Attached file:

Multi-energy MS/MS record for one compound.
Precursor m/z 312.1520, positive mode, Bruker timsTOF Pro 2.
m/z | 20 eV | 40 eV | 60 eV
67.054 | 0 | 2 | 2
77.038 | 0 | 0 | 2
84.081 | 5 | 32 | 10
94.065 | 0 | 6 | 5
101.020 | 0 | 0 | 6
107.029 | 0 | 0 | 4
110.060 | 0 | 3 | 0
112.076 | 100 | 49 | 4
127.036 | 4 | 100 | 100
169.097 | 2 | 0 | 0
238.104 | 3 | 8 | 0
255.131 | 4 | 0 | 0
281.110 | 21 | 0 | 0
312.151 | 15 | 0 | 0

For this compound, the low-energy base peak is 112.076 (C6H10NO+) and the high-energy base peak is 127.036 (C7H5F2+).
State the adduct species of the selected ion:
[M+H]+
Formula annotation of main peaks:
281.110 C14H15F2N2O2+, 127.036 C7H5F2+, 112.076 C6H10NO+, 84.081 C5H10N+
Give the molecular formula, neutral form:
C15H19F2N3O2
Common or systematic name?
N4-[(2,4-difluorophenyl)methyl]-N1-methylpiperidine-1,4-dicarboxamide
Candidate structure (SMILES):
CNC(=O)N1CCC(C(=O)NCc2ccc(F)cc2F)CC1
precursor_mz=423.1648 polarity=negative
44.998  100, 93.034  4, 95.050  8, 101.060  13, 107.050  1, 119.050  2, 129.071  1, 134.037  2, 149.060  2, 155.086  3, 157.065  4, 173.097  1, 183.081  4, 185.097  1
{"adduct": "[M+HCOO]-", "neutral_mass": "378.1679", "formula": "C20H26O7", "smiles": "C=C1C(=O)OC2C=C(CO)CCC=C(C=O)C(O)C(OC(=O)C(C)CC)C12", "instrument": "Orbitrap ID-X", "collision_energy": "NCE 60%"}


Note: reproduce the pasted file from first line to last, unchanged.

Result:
Multi-energy MS/MS record for one compound.
Precursor m/z 312.1520, positive mode, Bruker timsTOF Pro 2.
m/z | 20 eV | 40 eV | 60 eV
67.054 | 0 | 2 | 2
77.038 | 0 | 0 | 2
84.081 | 5 | 32 | 10
94.065 | 0 | 6 | 5
101.020 | 0 | 0 | 6
107.029 | 0 | 0 | 4
110.060 | 0 | 3 | 0
112.076 | 100 | 49 | 4
127.036 | 4 | 100 | 100
169.097 | 2 | 0 | 0
238.104 | 3 | 8 | 0
255.131 | 4 | 0 | 0
281.110 | 21 | 0 | 0
312.151 | 15 | 0 | 0

For this compound, the low-energy base peak is 112.076 (C6H10NO+) and the high-energy base peak is 127.036 (C7H5F2+).
State the adduct species of the selected ion:
[M+H]+
Formula annotation of main peaks:
281.110 C14H15F2N2O2+, 127.036 C7H5F2+, 112.076 C6H10NO+, 84.081 C5H10N+
Give the molecular formula, neutral form:
C15H19F2N3O2
Common or systematic name?
N4-[(2,4-difluorophenyl)methyl]-N1-methylpiperidine-1,4-dicarboxamide
Candidate structure (SMILES):
CNC(=O)N1CCC(C(=O)NCc2ccc(F)cc2F)CC1
precursor_mz=423.1648 polarity=negative
44.998  100, 93.034  4, 95.050  8, 101.060  13, 107.050  1, 119.050  2, 129.071  1, 134.037  2, 149.060  2, 155.086  3, 157.065  4, 173.097  1, 183.081  4, 185.097  1
{"adduct": "[M+HCOO]-", "neutral_mass": "378.1679", "formula": "C20H26O7", "smiles": "C=C1C(=O)OC2C=C(CO)CCC=C(C=O)C(O)C(OC(=O)C(C)CC)C12", "instrument": "Orbitrap ID-X", "collision_energy": "NCE 60%"}